OpenSea’s former product manager was indicted by the US Justice Department for wire fraud and money laundering. He allegedly made a significant profit by using confidential business information to determine which NFT projects would be on the platform. Officially, this was the first ever digital asset insider trading scheme.
Insider Trading: Accused
The defendant – 31-year-old Nathaniel Chastain – was accused of secretly buying 45 NFTs in advance of them being featured on OpenSea’s homepage from June to September 2021, as reported by Reuters. On Wednesday, the man was arrested and charged with one count each of wire fraud or money laundering. Each of these charges can result in a maximum sentence of 20 year imprisonment.
According to the official release, Chastain’s responsibilities with OpenSea included “selecting NFTs to be featured on OpenSea’s homepage.”
With pre-advance knowledge of which ones would be launched on the site – usually leading to an increasing volume and surging prices – Chastain first bought the NFTs and then sold them immediately after they were listed on the platform “at profits of two- to five-times his initial purchase price.”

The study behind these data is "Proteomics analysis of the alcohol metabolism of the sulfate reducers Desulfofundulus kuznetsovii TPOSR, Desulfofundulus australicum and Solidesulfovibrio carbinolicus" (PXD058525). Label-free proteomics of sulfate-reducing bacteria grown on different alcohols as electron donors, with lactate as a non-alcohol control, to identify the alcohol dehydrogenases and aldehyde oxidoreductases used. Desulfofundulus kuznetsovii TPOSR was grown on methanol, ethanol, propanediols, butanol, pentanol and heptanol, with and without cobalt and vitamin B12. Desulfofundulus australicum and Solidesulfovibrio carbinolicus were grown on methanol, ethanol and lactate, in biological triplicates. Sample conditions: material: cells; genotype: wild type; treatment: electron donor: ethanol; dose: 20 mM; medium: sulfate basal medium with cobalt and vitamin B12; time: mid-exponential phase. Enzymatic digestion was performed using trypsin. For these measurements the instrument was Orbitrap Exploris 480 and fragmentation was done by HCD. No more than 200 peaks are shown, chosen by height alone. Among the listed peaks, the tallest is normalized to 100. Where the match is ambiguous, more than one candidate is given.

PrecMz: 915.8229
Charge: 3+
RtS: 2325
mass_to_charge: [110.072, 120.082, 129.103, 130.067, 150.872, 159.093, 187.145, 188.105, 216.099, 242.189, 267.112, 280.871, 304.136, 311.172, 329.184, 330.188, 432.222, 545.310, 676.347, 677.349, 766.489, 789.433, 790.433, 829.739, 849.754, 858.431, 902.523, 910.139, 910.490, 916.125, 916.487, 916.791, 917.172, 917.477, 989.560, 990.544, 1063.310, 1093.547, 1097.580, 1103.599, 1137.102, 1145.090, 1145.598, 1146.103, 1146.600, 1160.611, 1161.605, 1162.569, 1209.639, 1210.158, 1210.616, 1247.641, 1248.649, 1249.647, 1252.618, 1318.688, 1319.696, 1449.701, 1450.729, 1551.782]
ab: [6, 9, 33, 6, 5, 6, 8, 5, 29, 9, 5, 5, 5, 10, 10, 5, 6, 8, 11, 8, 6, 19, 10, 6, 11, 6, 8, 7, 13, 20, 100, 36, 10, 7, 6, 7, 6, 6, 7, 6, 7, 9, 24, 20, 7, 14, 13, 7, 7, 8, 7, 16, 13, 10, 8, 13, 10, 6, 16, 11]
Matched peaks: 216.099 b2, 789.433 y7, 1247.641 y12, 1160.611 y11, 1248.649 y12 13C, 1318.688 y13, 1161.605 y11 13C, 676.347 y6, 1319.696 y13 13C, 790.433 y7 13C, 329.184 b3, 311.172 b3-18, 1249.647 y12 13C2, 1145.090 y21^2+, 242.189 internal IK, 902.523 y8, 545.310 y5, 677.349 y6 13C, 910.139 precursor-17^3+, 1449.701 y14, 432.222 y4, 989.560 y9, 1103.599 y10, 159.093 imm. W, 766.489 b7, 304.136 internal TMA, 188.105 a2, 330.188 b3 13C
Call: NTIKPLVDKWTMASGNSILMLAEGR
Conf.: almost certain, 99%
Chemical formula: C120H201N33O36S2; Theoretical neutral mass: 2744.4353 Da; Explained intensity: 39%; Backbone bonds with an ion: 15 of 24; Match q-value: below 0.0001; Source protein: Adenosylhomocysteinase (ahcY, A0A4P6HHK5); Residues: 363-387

According to the release, the man used anonymous digital currency wallets and OpenSea accounts to conceal the fraud.
FBI Assistant Director-in-Charge Michael J. Driscoll considered Chastain’s offense an age-old insider trading scheme and added that the authority would continue deploying forces to target acts of market manipulation in the digital assets space.
“With the emergence of any new investment tool, such as blockchain-supported non-fungible tokens, there are those who will exploit vulnerabilities for their own gain. The FBI will continue to aggressively pursue actors who choose to manipulate the market in this way.”
Authorities focus on NFT-related Crimes
With the rising popularity of NFTs, an increasing number of crimes in the field – like rug pulls and insider trading – caught the attention of authorities worldwide.
Two NFT rug-pullers were charged by the US Justice Department with conspiracy to commit wire fraud, money laundering and the scheme that cost Frosties a million dollars. According to reports, the men had allegedly stolen a total amount of 356.56 ETH.
Three NFTs worth approximately $6,700 were seized by the UK’s tax authorities HM Revenue and Customs (HMRC), a month prior to the start of an investigation into a $1.9million financial scheme. The crackdown was the agency’s first confiscation of non-fungible tokens.